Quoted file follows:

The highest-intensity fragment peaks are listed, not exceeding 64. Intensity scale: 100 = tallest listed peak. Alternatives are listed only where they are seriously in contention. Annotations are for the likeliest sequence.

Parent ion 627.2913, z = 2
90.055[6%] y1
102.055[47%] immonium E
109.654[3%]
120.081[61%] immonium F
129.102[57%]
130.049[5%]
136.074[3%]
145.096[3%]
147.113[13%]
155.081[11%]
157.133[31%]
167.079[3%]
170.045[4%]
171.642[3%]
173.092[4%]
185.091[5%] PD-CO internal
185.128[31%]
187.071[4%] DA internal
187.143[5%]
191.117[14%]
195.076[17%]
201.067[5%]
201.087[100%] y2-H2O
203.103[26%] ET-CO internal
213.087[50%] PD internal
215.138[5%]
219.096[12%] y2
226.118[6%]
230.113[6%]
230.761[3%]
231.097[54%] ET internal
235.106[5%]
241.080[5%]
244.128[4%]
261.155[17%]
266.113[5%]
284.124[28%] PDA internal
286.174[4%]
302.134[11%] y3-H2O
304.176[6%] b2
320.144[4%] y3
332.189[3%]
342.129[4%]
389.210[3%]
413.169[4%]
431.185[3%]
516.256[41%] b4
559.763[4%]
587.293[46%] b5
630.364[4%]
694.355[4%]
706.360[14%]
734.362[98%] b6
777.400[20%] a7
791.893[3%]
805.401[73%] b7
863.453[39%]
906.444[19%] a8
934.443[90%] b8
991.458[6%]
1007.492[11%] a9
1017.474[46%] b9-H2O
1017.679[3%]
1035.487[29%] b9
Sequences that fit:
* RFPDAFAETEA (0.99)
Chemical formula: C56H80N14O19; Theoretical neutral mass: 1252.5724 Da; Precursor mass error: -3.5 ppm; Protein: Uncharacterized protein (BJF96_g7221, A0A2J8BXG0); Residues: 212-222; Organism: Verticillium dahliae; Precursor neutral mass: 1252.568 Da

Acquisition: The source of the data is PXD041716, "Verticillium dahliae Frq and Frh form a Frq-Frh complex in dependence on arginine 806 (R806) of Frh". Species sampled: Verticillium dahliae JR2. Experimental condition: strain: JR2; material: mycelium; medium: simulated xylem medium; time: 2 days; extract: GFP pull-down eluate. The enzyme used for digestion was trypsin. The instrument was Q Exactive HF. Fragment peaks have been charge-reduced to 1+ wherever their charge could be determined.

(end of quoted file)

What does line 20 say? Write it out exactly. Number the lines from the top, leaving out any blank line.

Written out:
187.071[4%] DA internal